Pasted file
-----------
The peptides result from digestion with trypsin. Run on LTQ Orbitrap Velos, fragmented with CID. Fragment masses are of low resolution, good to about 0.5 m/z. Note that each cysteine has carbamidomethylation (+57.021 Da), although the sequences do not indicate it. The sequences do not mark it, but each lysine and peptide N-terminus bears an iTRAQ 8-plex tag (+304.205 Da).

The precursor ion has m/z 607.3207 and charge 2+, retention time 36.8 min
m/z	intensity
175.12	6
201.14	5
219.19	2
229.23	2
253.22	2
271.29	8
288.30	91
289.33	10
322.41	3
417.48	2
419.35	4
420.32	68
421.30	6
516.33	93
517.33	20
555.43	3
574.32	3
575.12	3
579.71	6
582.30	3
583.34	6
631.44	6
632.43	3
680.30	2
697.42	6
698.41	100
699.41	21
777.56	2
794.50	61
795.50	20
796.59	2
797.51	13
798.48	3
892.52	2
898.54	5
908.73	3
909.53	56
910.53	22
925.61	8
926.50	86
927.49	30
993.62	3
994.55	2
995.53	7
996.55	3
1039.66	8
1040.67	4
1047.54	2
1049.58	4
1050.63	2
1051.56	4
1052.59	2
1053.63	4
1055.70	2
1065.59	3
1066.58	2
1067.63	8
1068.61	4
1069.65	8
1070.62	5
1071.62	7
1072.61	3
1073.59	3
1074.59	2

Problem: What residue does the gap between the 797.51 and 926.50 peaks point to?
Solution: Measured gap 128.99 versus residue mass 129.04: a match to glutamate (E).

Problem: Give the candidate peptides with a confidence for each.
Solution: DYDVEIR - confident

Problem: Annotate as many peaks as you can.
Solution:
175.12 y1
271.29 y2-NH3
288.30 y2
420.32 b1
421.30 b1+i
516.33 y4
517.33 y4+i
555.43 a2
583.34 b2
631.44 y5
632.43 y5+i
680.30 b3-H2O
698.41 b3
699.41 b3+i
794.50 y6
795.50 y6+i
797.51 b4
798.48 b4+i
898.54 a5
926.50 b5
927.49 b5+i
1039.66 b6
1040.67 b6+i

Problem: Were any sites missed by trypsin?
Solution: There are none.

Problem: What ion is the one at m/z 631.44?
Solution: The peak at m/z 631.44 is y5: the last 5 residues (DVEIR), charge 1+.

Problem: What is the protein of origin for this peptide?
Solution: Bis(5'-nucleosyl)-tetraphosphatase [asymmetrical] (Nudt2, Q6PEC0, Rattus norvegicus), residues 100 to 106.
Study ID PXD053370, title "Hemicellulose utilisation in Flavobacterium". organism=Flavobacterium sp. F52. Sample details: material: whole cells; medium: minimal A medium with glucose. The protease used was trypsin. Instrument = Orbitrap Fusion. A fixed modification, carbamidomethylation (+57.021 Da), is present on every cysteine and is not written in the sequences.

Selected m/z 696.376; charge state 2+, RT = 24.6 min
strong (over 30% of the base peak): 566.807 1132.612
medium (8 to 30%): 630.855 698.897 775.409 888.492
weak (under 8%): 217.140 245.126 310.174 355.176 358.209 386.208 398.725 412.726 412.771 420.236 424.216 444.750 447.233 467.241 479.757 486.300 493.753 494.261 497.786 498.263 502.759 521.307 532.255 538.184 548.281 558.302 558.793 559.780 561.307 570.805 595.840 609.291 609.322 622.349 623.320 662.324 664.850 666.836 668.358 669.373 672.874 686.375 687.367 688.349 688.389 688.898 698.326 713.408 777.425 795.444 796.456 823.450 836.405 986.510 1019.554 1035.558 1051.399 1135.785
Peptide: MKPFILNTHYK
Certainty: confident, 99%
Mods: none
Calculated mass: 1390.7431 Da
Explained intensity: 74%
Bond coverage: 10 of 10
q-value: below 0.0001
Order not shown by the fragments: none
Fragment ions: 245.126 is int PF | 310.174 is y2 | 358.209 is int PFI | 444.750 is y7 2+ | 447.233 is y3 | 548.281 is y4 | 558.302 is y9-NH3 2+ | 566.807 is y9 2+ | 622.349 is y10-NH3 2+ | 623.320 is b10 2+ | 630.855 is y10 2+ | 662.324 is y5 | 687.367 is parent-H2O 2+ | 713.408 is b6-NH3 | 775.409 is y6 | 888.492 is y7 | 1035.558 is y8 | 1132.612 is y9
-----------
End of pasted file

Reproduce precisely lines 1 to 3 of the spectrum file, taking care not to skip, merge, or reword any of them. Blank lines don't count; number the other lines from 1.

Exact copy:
The peptides result from digestion with trypsin. Run on LTQ Orbitrap Velos, fragmented with CID. Fragment masses are of low resolution, good to about 0.5 m/z. Note that each cysteine has carbamidomethylation (+57.021 Da), although the sequences do not indicate it. The sequences do not mark it, but each lysine and peptide N-terminus bears an iTRAQ 8-plex tag (+304.205 Da).

The precursor ion has m/z 607.3207 and charge 2+, retention time 36.8 min
m/z	intensity